"The potential implications of this are substantial," the CTBUH says. "If a large number of buildings in a city used such a system, ambient air temperature could be reduced to the point that cooling loads for many buildings, even those without the system installed, could be reduced."
Source: Nikken Sekkei
About the Author
Nick was born outside of Melbourne, Australia, with a general curiosity that has drawn him to some distant (and very cold) places. Somewhere between enduring a winter in the Canadian Rockies and trekking through Chilean Patagonia, he graduated from university and pursued a career in journalism. Having worked for publications such as The Santiago Times and The Conversation, he now writes for Gizmag from Melbourne, excited by tech and all forms of innovation, the city's bizarre weather and curried egg sandwiches.
All articles by Nick Lavars
Exactly. I was thinking the same things sk8dad!
This is pretty cool use of evaporative cooling. The same idea is used in cooling towers where it is used to dump waste heat into the atmosphere. I had the idea to create a so called 'bong' cooler for water cooling my PC. It's basically a tall PVC pipe with a sprinkler on top and a base that holds water. It removes heat from the system by water evaporation as small water droplets fall through the pipe. I didn't make it due to the hassle with maintenance (continuously add water, organic goo accumulating in the open-loop even with silver coils), but it cools extremely well. Way better than your off the shelve water-cooling.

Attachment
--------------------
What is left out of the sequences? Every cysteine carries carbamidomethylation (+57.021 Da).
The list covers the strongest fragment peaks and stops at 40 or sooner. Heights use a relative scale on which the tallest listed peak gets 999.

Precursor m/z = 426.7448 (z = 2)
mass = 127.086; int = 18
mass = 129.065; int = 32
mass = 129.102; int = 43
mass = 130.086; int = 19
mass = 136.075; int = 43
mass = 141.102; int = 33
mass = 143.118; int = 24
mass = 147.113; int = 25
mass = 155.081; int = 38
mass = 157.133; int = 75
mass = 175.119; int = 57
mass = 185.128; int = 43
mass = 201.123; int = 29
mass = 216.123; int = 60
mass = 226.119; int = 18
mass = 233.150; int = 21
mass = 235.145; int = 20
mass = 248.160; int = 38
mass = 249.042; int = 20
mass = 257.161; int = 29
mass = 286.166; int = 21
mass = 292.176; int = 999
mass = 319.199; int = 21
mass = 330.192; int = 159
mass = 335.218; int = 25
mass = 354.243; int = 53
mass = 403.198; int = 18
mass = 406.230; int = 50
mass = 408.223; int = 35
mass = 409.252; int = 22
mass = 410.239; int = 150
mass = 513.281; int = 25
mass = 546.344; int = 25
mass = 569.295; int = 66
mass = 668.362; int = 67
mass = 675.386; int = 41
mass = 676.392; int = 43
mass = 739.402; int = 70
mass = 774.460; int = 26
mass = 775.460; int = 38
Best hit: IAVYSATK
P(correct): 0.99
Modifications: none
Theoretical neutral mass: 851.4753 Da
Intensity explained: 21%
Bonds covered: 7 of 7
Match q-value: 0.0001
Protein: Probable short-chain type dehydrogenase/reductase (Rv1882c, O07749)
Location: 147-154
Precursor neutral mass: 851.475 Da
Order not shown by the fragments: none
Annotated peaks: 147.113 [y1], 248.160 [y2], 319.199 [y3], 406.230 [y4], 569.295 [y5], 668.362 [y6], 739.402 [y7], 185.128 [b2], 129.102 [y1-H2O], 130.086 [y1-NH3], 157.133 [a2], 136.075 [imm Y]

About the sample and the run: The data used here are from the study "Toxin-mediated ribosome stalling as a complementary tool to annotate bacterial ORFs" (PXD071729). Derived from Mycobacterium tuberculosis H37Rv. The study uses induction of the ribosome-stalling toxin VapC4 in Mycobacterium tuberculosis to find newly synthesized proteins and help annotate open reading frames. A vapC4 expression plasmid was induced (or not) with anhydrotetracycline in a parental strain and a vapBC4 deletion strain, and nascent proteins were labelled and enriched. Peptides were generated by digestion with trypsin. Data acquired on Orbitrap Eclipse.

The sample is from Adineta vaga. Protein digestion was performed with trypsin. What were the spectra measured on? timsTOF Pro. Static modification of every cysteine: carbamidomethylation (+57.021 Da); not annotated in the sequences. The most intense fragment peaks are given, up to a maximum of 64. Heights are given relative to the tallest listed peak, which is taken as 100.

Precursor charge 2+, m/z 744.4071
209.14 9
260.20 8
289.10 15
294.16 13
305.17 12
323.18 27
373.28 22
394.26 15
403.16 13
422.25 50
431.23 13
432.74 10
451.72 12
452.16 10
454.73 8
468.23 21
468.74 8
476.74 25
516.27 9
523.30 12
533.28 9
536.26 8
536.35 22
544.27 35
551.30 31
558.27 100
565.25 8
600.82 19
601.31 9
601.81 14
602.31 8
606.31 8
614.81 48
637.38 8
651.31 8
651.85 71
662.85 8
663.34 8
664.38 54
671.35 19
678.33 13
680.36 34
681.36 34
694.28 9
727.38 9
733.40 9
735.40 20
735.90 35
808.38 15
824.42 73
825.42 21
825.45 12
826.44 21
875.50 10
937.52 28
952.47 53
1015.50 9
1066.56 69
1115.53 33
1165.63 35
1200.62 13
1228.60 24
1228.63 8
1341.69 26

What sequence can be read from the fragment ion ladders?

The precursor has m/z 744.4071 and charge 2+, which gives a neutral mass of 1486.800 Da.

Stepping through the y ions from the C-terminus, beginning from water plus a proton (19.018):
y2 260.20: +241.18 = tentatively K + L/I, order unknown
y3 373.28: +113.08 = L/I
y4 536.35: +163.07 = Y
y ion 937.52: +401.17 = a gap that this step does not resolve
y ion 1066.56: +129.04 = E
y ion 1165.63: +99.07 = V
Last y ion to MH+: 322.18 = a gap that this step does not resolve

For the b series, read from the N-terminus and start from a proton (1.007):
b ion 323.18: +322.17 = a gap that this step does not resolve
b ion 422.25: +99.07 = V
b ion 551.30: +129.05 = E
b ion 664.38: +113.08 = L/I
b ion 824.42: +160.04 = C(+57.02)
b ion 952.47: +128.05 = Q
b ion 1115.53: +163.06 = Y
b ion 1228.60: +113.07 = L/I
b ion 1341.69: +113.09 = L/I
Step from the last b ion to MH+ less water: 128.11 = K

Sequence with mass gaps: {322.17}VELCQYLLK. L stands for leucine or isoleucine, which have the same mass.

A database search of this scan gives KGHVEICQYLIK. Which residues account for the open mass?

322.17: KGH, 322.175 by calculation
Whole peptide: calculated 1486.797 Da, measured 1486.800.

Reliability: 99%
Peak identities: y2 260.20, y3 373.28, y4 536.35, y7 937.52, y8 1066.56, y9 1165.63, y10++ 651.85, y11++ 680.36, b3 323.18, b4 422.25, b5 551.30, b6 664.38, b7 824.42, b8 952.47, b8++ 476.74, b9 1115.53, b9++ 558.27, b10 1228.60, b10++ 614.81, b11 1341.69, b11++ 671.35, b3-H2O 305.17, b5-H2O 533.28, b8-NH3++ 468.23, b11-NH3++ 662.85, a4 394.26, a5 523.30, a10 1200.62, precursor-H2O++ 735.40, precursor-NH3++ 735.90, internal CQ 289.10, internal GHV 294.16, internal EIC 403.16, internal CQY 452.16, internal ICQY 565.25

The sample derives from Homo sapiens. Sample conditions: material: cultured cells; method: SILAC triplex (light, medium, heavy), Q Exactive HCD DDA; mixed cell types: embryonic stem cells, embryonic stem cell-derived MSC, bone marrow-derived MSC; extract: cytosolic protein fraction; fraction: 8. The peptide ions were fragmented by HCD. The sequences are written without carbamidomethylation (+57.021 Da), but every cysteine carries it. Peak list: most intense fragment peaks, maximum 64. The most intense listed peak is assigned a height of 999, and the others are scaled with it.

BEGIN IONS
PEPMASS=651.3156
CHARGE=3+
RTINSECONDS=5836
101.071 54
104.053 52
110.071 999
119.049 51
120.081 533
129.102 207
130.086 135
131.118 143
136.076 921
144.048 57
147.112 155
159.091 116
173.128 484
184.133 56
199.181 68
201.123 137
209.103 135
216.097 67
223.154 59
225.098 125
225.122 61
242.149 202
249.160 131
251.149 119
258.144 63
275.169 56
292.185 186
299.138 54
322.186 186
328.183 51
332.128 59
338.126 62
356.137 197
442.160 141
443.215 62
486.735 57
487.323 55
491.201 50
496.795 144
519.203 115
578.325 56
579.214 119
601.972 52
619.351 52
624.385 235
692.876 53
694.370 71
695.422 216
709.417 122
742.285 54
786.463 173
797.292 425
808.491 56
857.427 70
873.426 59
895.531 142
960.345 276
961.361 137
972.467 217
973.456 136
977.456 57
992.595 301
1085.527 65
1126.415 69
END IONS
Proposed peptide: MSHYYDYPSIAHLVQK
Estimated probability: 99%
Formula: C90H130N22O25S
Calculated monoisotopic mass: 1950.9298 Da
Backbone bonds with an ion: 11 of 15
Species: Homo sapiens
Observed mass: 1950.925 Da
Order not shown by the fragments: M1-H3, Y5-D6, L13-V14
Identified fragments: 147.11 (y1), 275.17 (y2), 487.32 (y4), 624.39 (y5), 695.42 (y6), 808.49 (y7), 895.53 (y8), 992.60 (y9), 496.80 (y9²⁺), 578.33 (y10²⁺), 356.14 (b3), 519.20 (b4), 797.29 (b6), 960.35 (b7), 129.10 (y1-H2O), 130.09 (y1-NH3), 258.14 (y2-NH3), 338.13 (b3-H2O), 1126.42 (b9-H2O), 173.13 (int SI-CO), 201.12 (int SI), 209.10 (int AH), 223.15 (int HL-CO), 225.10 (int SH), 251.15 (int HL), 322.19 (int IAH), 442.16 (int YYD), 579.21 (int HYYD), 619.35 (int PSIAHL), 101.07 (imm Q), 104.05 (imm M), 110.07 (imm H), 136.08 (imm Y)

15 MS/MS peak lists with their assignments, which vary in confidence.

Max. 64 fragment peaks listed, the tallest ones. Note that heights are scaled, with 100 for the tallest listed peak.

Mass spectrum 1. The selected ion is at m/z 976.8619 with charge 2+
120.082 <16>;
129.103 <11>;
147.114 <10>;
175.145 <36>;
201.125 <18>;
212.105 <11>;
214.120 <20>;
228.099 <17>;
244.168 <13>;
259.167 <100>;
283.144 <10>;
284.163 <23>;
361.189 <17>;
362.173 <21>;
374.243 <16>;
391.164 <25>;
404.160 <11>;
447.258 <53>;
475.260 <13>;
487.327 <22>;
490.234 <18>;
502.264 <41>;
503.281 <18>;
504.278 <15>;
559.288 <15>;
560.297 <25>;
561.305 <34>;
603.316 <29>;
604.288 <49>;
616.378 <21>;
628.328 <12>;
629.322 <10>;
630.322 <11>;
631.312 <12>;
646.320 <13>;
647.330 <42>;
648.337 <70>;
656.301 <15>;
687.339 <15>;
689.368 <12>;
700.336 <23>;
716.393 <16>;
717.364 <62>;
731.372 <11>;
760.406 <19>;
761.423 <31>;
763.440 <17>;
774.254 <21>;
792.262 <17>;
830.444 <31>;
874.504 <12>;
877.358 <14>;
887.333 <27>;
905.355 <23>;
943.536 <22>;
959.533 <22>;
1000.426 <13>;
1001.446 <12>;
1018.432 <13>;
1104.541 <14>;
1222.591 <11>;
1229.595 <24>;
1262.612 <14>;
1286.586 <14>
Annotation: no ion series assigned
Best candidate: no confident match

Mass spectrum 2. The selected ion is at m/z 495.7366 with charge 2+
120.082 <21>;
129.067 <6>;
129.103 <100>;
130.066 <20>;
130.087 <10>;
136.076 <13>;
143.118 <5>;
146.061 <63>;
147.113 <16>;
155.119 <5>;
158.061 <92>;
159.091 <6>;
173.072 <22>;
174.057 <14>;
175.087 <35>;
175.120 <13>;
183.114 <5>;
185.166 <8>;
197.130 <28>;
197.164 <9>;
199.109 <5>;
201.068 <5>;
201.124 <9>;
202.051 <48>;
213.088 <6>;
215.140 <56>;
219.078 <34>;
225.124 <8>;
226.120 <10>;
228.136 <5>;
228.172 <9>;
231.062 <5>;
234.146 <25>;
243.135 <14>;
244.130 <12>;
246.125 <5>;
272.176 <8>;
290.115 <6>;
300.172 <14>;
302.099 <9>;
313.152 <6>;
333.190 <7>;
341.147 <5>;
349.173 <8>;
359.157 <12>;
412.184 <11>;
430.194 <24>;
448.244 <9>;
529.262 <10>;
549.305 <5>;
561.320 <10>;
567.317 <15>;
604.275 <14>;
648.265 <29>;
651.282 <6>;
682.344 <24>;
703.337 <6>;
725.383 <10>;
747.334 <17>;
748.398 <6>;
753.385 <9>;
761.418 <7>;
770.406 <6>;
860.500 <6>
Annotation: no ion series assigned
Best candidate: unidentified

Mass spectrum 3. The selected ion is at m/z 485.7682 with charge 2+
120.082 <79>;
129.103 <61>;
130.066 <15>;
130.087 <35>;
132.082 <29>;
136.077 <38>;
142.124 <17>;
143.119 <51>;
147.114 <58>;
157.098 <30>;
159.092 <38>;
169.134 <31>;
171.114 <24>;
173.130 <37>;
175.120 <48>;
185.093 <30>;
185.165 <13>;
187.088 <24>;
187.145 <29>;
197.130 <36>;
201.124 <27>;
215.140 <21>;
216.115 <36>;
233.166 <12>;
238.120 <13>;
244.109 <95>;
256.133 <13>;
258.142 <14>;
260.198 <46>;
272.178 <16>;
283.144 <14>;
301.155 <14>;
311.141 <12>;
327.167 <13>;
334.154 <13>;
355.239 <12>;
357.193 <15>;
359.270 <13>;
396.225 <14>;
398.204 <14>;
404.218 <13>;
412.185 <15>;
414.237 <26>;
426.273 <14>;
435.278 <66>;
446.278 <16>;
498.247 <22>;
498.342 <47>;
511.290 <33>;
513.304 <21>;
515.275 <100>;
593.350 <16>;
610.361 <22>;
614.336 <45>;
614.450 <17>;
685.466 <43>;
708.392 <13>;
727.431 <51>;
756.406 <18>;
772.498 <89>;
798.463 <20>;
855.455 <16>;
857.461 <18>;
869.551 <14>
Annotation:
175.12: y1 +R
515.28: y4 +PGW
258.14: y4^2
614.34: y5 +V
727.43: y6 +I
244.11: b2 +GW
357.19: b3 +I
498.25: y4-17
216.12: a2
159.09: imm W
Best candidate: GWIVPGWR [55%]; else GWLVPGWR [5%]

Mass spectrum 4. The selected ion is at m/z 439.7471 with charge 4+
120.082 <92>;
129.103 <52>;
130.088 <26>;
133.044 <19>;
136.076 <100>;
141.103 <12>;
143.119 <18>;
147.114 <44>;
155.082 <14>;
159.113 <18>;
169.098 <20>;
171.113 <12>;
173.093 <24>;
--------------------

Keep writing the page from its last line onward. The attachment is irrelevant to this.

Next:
I did make my custom watercooling loop, which uses an used car radiator. Passively cools itself and less hassle, but still offers exceptional cooling.
Fretting Freddy the Ferret pressing the Fret
I have doubts similar to sk8dad about the benefits of this idea.
Even for those areas exactly in the Goldlocks zone where rainfall is sufficient yet humidity still leaves some room for evaporative cooling, the end result is going to be near saturation outside. In effect this is merely trading a desert heat island effect for a swamp heat island effect.